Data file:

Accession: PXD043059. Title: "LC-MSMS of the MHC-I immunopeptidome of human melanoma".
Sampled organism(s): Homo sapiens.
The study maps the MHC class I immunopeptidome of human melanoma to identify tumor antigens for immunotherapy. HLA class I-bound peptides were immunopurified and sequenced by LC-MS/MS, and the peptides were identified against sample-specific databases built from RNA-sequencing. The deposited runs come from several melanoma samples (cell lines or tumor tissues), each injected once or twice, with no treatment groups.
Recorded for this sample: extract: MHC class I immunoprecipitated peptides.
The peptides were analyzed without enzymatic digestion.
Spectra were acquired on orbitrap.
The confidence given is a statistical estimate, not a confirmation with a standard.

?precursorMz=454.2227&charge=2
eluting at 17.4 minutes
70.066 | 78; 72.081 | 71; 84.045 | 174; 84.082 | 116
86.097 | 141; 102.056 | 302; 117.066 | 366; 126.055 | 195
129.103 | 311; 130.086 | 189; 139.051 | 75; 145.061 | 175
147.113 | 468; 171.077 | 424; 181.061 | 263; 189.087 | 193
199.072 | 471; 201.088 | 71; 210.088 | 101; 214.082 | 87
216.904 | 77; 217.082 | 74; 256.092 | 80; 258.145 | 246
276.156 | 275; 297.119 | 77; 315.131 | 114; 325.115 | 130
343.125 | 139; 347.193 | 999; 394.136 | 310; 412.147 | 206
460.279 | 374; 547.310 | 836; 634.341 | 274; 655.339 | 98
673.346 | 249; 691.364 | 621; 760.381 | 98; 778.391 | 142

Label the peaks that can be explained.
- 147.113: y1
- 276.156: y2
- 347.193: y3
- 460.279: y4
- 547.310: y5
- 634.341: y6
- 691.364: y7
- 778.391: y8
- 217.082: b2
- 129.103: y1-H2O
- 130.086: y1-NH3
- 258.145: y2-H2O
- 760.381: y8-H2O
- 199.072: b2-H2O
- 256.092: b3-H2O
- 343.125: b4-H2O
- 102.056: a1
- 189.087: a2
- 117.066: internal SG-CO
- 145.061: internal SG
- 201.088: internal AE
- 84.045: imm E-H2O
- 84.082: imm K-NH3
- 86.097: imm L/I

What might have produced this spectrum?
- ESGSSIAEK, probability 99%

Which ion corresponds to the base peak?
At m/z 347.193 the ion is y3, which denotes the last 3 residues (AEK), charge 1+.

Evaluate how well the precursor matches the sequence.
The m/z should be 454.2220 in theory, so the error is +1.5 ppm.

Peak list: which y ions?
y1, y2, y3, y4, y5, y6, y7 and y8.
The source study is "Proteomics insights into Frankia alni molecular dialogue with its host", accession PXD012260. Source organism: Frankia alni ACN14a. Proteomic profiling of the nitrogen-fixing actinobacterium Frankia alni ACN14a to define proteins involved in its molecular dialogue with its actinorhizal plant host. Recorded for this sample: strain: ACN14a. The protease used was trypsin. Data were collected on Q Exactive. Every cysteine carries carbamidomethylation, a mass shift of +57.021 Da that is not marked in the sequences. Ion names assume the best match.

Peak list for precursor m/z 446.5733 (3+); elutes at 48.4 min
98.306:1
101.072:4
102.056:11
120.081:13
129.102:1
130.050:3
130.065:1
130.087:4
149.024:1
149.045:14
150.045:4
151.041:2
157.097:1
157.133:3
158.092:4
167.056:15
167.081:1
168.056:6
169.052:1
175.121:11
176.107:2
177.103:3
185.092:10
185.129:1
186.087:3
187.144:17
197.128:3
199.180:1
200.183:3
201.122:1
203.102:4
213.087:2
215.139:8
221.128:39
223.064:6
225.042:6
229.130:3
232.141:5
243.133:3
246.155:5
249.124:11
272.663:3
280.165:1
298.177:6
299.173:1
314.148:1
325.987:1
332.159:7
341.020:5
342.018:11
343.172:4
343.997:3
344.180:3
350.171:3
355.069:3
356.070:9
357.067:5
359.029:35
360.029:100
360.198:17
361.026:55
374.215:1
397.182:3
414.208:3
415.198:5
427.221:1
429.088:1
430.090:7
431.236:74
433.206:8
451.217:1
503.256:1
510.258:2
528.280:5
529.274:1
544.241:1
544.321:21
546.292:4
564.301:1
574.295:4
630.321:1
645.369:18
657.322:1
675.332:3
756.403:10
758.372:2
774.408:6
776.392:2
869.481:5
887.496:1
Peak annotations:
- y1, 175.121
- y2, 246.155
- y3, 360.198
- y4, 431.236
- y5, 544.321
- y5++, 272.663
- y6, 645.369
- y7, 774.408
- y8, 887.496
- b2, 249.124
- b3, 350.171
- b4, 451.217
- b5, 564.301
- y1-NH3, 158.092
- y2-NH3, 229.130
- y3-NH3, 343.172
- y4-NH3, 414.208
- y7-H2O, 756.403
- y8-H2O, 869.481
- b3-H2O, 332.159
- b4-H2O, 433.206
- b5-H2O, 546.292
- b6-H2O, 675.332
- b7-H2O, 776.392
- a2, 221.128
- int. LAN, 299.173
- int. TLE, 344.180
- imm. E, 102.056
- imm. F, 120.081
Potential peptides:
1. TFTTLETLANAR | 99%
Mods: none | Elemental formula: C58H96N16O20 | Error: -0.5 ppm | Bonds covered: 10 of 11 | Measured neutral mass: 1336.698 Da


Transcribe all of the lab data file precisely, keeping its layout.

Accession: PXD043059. Title: "LC-MSMS of the MHC-I immunopeptidome of human melanoma".
Sampled organism(s): Homo sapiens.
The study maps the MHC class I immunopeptidome of human melanoma to identify tumor antigens for immunotherapy. HLA class I-bound peptides were immunopurified and sequenced by LC-MS/MS, and the peptides were identified against sample-specific databases built from RNA-sequencing. The deposited runs come from several melanoma samples (cell lines or tumor tissues), each injected once or twice, with no treatment groups.
Recorded for this sample: extract: MHC class I immunoprecipitated peptides.
The peptides were analyzed without enzymatic digestion.
Spectra were acquired on orbitrap.
The confidence given is a statistical estimate, not a confirmation with a standard.

?precursorMz=454.2227&charge=2
eluting at 17.4 minutes
70.066 | 78; 72.081 | 71; 84.045 | 174; 84.082 | 116
86.097 | 141; 102.056 | 302; 117.066 | 366; 126.055 | 195
129.103 | 311; 130.086 | 189; 139.051 | 75; 145.061 | 175
147.113 | 468; 171.077 | 424; 181.061 | 263; 189.087 | 193
199.072 | 471; 201.088 | 71; 210.088 | 101; 214.082 | 87
216.904 | 77; 217.082 | 74; 256.092 | 80; 258.145 | 246
276.156 | 275; 297.119 | 77; 315.131 | 114; 325.115 | 130
343.125 | 139; 347.193 | 999; 394.136 | 310; 412.147 | 206
460.279 | 374; 547.310 | 836; 634.341 | 274; 655.339 | 98
673.346 | 249; 691.364 | 621; 760.381 | 98; 778.391 | 142

Label the peaks that can be explained.
- 147.113: y1
- 276.156: y2
- 347.193: y3
- 460.279: y4
- 547.310: y5
- 634.341: y6
- 691.364: y7
- 778.391: y8
- 217.082: b2
- 129.103: y1-H2O
- 130.086: y1-NH3
- 258.145: y2-H2O
- 760.381: y8-H2O
- 199.072: b2-H2O
- 256.092: b3-H2O
- 343.125: b4-H2O
- 102.056: a1
- 189.087: a2
- 117.066: internal SG-CO
- 145.061: internal SG
- 201.088: internal AE
- 84.045: imm E-H2O
- 84.082: imm K-NH3
- 86.097: imm L/I

What might have produced this spectrum?
- ESGSSIAEK, probability 99%

Which ion corresponds to the base peak?
At m/z 347.193 the ion is y3, which denotes the last 3 residues (AEK), charge 1+.

Evaluate how well the precursor matches the sequence.
The m/z should be 454.2220 in theory, so the error is +1.5 ppm.

Peak list: which y ions?
y1, y2, y3, y4, y5, y6, y7 and y8.
The source study is "Proteomics insights into Frankia alni molecular dialogue with its host", accession PXD012260. Source organism: Frankia alni ACN14a. Proteomic profiling of the nitrogen-fixing actinobacterium Frankia alni ACN14a to define proteins involved in its molecular dialogue with its actinorhizal plant host. Recorded for this sample: strain: ACN14a. The protease used was trypsin. Data were collected on Q Exactive. Every cysteine carries carbamidomethylation, a mass shift of +57.021 Da that is not marked in the sequences. Ion names assume the best match.

Peak list for precursor m/z 446.5733 (3+); elutes at 48.4 min
98.306:1
101.072:4
102.056:11
120.081:13
129.102:1
130.050:3
130.065:1
130.087:4
149.024:1
149.045:14
150.045:4
151.041:2
157.097:1
157.133:3
158.092:4
167.056:15
167.081:1
168.056:6
169.052:1
175.121:11
176.107:2
177.103:3
185.092:10
185.129:1
186.087:3
187.144:17
197.128:3
199.180:1
200.183:3
201.122:1
203.102:4
213.087:2
215.139:8
221.128:39
223.064:6
225.042:6
229.130:3
232.141:5
243.133:3
246.155:5
249.124:11
272.663:3
280.165:1
298.177:6
299.173:1
314.148:1
325.987:1
332.159:7
341.020:5
342.018:11
343.172:4
343.997:3
344.180:3
350.171:3
355.069:3
356.070:9
357.067:5
359.029:35
360.029:100
360.198:17
361.026:55
374.215:1
397.182:3
414.208:3
415.198:5
427.221:1
429.088:1
430.090:7
431.236:74
433.206:8
451.217:1
503.256:1
510.258:2
528.280:5
529.274:1
544.241:1
544.321:21
546.292:4
564.301:1
574.295:4
630.321:1
645.369:18
657.322:1
675.332:3
756.403:10
758.372:2
774.408:6
776.392:2
869.481:5
887.496:1
Peak annotations:
- y1, 175.121
- y2, 246.155
- y3, 360.198
- y4, 431.236
- y5, 544.321
- y5++, 272.663
- y6, 645.369
- y7, 774.408
- y8, 887.496
- b2, 249.124
- b3, 350.171
- b4, 451.217
- b5, 564.301
- y1-NH3, 158.092
- y2-NH3, 229.130
- y3-NH3, 343.172
- y4-NH3, 414.208
- y7-H2O, 756.403
- y8-H2O, 869.481
- b3-H2O, 332.159
- b4-H2O, 433.206
- b5-H2O, 546.292
- b6-H2O, 675.332
- b7-H2O, 776.392
- a2, 221.128
- int. LAN, 299.173
- int. TLE, 344.180
- imm. E, 102.056
- imm. F, 120.081
Potential peptides:
1. TFTTLETLANAR | 99%
Mods: none | Elemental formula: C58H96N16O20 | Error: -0.5 ppm | Bonds covered: 10 of 11 | Measured neutral mass: 1336.698 Da